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Definition: Mancini from Merriam-Webster's Collegiate(R) Dictionary

Henry Mancini 1924–1994 orig. Enrico Nicola Mancini Am. composer & conductor

Summary Article: Mancini, Henry from The Hutchinson Unabridged Encyclopedia with Atlas and Weather Guide

US composer. A four-time Academy Award winner for film music, he wrote and conducted the music for more than 80 films. His tunes include the song ‘Moon River’ from Breakfast at Tiffany's (1961) and the theme to The Pink Panther (1963) and its numerous sequels.

Mancini was born in Cleveland, Ohio, learned flute and piano, and began arranging music while in his teens. World War II interrupted his studies at the Juilliard School of Music in New York.

He became an arranger for the post-war Glenn Miller Orchestra and worked on the film The Glenn Miller Story (1954). One of his most striking early scores was the jazz-tinged music for Orson Welles's film Touch of Evil (1958), and he achieved wider attention with the music for the TV series Peter Gunn (1958–60). He later scored all the films of Blake Edwards, maker of the Pink Panther series, and accepted TV assignments as well as features.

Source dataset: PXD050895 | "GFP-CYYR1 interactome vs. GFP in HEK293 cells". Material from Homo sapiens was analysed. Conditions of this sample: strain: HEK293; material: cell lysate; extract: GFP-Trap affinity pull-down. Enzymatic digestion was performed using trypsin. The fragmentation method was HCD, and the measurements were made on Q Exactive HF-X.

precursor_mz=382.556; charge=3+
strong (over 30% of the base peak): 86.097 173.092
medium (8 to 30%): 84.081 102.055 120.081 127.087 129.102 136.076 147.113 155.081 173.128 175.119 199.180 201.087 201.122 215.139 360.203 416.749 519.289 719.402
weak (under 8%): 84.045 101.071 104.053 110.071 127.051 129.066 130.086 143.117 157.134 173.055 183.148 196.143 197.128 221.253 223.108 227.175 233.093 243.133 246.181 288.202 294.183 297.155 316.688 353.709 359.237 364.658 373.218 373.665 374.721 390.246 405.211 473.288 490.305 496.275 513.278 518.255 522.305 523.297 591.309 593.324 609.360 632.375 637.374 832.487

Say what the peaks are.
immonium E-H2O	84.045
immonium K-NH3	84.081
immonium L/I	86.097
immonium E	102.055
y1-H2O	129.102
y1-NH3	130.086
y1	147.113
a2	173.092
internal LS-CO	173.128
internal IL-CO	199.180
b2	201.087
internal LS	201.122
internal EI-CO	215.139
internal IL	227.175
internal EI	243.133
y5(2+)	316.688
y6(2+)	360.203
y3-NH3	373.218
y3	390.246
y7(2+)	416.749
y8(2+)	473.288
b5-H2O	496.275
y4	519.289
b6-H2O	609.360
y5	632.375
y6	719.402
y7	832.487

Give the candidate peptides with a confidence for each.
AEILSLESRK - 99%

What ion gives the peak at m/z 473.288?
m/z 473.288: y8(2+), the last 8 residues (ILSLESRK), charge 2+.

Mancini was also a prolific recording artist, collecting 20 Grammy awards and six gold albums. On television, he appeared on a half-hour musical series, Mancini Generation, as well as in numerous specials, and his concerts were popular around the world. At the time of his death he was collaborating with Leslie Bricusse (1931– ) on a stage version of the film Victor-Victoria (1982), for which they provided music and lyrics.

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